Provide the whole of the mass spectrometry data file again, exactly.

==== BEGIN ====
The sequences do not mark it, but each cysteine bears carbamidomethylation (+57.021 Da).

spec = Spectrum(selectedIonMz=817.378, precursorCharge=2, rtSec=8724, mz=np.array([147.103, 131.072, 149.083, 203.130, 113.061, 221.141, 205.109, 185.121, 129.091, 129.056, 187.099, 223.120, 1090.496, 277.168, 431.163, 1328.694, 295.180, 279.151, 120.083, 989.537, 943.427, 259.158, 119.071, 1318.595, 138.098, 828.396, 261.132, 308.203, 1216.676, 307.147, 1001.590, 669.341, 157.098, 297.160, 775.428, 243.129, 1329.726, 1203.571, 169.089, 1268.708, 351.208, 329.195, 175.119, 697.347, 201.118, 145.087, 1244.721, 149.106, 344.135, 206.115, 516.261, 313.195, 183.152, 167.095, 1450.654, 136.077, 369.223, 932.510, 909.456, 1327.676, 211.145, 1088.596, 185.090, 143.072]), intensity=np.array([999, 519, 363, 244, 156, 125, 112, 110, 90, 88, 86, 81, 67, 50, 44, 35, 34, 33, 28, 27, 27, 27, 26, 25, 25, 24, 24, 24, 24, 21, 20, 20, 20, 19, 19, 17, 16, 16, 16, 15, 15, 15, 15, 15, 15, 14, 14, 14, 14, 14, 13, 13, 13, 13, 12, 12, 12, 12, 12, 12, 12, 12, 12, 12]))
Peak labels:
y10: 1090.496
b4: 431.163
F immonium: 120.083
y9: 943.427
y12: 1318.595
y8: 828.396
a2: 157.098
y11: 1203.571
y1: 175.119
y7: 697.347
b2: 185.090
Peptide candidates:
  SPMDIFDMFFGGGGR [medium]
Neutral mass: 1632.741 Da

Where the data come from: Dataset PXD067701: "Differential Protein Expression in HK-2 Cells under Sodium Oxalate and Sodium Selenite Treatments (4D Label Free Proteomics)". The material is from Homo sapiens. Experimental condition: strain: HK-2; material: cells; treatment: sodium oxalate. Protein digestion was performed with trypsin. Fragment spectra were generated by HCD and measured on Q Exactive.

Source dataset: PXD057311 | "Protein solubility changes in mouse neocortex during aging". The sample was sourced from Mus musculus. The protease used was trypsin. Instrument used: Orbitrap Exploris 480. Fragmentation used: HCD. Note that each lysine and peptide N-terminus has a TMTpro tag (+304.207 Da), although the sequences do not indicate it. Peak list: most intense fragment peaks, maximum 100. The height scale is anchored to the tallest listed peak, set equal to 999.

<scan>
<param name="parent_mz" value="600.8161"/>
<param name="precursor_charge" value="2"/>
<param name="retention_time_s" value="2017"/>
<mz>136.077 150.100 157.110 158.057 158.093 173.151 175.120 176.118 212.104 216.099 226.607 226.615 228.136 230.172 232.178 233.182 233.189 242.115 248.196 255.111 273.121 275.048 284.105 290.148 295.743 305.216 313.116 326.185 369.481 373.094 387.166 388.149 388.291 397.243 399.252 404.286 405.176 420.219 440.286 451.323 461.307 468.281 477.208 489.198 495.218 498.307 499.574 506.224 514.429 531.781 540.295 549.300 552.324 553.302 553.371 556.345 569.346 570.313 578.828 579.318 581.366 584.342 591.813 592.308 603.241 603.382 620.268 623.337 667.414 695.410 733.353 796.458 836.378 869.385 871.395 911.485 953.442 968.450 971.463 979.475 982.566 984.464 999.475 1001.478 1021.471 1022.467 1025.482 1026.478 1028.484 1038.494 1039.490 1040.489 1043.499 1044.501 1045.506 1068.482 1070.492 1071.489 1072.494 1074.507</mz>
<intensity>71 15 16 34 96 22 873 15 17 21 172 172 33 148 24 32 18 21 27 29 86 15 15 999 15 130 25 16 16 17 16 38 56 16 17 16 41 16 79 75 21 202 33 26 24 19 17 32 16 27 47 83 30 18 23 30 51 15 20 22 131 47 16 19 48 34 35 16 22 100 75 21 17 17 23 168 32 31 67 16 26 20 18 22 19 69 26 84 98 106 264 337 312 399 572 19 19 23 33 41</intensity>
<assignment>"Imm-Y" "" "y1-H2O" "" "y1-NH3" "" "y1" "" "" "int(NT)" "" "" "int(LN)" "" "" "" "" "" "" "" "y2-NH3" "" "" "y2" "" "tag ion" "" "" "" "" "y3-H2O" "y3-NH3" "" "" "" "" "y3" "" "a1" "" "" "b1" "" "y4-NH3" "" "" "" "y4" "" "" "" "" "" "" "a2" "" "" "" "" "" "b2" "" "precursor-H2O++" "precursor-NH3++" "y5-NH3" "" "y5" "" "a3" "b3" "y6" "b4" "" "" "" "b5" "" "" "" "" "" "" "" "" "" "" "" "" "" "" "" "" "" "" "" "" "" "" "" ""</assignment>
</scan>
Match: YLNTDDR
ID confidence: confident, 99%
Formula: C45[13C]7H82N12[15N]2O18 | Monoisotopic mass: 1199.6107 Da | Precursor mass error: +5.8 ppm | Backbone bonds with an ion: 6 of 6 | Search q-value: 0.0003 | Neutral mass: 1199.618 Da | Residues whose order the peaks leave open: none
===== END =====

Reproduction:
The sequences do not mark it, but each cysteine bears carbamidomethylation (+57.021 Da).

spec = Spectrum(selectedIonMz=817.378, precursorCharge=2, rtSec=8724, mz=np.array([147.103, 131.072, 149.083, 203.130, 113.061, 221.141, 205.109, 185.121, 129.091, 129.056, 187.099, 223.120, 1090.496, 277.168, 431.163, 1328.694, 295.180, 279.151, 120.083, 989.537, 943.427, 259.158, 119.071, 1318.595, 138.098, 828.396, 261.132, 308.203, 1216.676, 307.147, 1001.590, 669.341, 157.098, 297.160, 775.428, 243.129, 1329.726, 1203.571, 169.089, 1268.708, 351.208, 329.195, 175.119, 697.347, 201.118, 145.087, 1244.721, 149.106, 344.135, 206.115, 516.261, 313.195, 183.152, 167.095, 1450.654, 136.077, 369.223, 932.510, 909.456, 1327.676, 211.145, 1088.596, 185.090, 143.072]), intensity=np.array([999, 519, 363, 244, 156, 125, 112, 110, 90, 88, 86, 81, 67, 50, 44, 35, 34, 33, 28, 27, 27, 27, 26, 25, 25, 24, 24, 24, 24, 21, 20, 20, 20, 19, 19, 17, 16, 16, 16, 15, 15, 15, 15, 15, 15, 14, 14, 14, 14, 14, 13, 13, 13, 13, 12, 12, 12, 12, 12, 12, 12, 12, 12, 12]))
Peak labels:
y10: 1090.496
b4: 431.163
F immonium: 120.083
y9: 943.427
y12: 1318.595
y8: 828.396
a2: 157.098
y11: 1203.571
y1: 175.119
y7: 697.347
b2: 185.090
Peptide candidates:
  SPMDIFDMFFGGGGR [medium]
Neutral mass: 1632.741 Da

Where the data come from: Dataset PXD067701: "Differential Protein Expression in HK-2 Cells under Sodium Oxalate and Sodium Selenite Treatments (4D Label Free Proteomics)". The material is from Homo sapiens. Experimental condition: strain: HK-2; material: cells; treatment: sodium oxalate. Protein digestion was performed with trypsin. Fragment spectra were generated by HCD and measured on Q Exactive.

Source dataset: PXD057311 | "Protein solubility changes in mouse neocortex during aging". The sample was sourced from Mus musculus. The protease used was trypsin. Instrument used: Orbitrap Exploris 480. Fragmentation used: HCD. Note that each lysine and peptide N-terminus has a TMTpro tag (+304.207 Da), although the sequences do not indicate it. Peak list: most intense fragment peaks, maximum 100. The height scale is anchored to the tallest listed peak, set equal to 999.

<scan>
<param name="parent_mz" value="600.8161"/>
<param name="precursor_charge" value="2"/>
<param name="retention_time_s" value="2017"/>
<mz>136.077 150.100 157.110 158.057 158.093 173.151 175.120 176.118 212.104 216.099 226.607 226.615 228.136 230.172 232.178 233.182 233.189 242.115 248.196 255.111 273.121 275.048 284.105 290.148 295.743 305.216 313.116 326.185 369.481 373.094 387.166 388.149 388.291 397.243 399.252 404.286 405.176 420.219 440.286 451.323 461.307 468.281 477.208 489.198 495.218 498.307 499.574 506.224 514.429 531.781 540.295 549.300 552.324 553.302 553.371 556.345 569.346 570.313 578.828 579.318 581.366 584.342 591.813 592.308 603.241 603.382 620.268 623.337 667.414 695.410 733.353 796.458 836.378 869.385 871.395 911.485 953.442 968.450 971.463 979.475 982.566 984.464 999.475 1001.478 1021.471 1022.467 1025.482 1026.478 1028.484 1038.494 1039.490 1040.489 1043.499 1044.501 1045.506 1068.482 1070.492 1071.489 1072.494 1074.507</mz>
<intensity>71 15 16 34 96 22 873 15 17 21 172 172 33 148 24 32 18 21 27 29 86 15 15 999 15 130 25 16 16 17 16 38 56 16 17 16 41 16 79 75 21 202 33 26 24 19 17 32 16 27 47 83 30 18 23 30 51 15 20 22 131 47 16 19 48 34 35 16 22 100 75 21 17 17 23 168 32 31 67 16 26 20 18 22 19 69 26 84 98 106 264 337 312 399 572 19 19 23 33 41</intensity>
<assignment>"Imm-Y" "" "y1-H2O" "" "y1-NH3" "" "y1" "" "" "int(NT)" "" "" "int(LN)" "" "" "" "" "" "" "" "y2-NH3" "" "" "y2" "" "tag ion" "" "" "" "" "y3-H2O" "y3-NH3" "" "" "" "" "y3" "" "a1" "" "" "b1" "" "y4-NH3" "" "" "" "y4" "" "" "" "" "" "" "a2" "" "" "" "" "" "b2" "" "precursor-H2O++" "precursor-NH3++" "y5-NH3" "" "y5" "" "a3" "b3" "y6" "b4" "" "" "" "b5" "" "" "" "" "" "" "" "" "" "" "" "" "" "" "" "" "" "" "" "" "" "" "" ""</assignment>
</scan>
Match: YLNTDDR
ID confidence: confident, 99%
Formula: C45[13C]7H82N12[15N]2O18 | Monoisotopic mass: 1199.6107 Da | Precursor mass error: +5.8 ppm | Backbone bonds with an ion: 6 of 6 | Search q-value: 0.0003 | Neutral mass: 1199.618 Da | Residues whose order the peaks leave open: none